Has your family experienced difficulties with trying to balance extracurricular activities and academic struggles? After school activities offer many benefits, but they're a particular bugbear for kids with learning differences or behavioral issues, who may find it particularly hard to make smart decisions when it comes to prioritizing grades or sports. With this guide, learn some ways you can manage both your child's condition, and his extracurriculars.
Discuss Reasonable Scheduling
Some kids who want to do extracurricular activities are already over-committed. Have your child find out exactly how much time his desired activity will require each week, and on which days of the week it takes place. Remind your child of other commitments, such as sessions with a tutor or a neurobehavioral specialist, as well as allotted time for homework each evening. Then, help your child decide whether adding this particular activity is a good idea.
Sometimes, a compromise may be in order. A child who wants to sign up for drama club, but can’t participate in rehearsals four times per week, might instead take less time-intensive acting classes at the local community center.
Make a Contract
Balancing extracurricular activities with academic struggles is often a matter of prioritization. If your child wants to sign up for a new activity, you could each sign a written contract that will specify your academic expectations for the semester. If your child wants to continue with the activity, he or she will need to meet these expectations. It's also important to remember that movement drives cognition, and after school activities that encourage the development of gross motor skills can actually help academic performance in the long run.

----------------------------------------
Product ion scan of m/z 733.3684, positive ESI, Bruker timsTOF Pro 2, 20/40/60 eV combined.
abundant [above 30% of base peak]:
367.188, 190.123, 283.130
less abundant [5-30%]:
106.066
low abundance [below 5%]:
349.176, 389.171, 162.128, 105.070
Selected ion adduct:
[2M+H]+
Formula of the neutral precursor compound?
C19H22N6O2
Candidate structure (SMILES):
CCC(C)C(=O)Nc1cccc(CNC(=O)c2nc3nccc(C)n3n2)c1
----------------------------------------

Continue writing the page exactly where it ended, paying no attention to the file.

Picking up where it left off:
Provide Time Management Tools
Time management can be challenging for children, especially when they have ADHD. Adding a reasonable amount of extracurricular activities to your child’s schedule may actually help him develop good time management skills. Your child will learn that if he wants to go to softball practice, homework must be done first. Some tools can help your child, such as a homework planner. Additionally, you can post a large wall calendar in your child’s room with the schedule for all of his commitments.
When it’s time for homework, kids with ADHD in particular may have difficulty maintaining their focus. It may help if they focus not on completing a certain amount of work, but on working for a certain amount of time. Give your child a timer and run it on work/break intervals. It can be set at 20 minutes for homework time, after which your child can set the timer for a five-minute break. This approach can help your child maintain good study habits for years to come.
If your child is struggling academically or has been diagnosed with a Learning Disorder, contact us online or find a center near you to learn more about how the Brain Balance Program can help.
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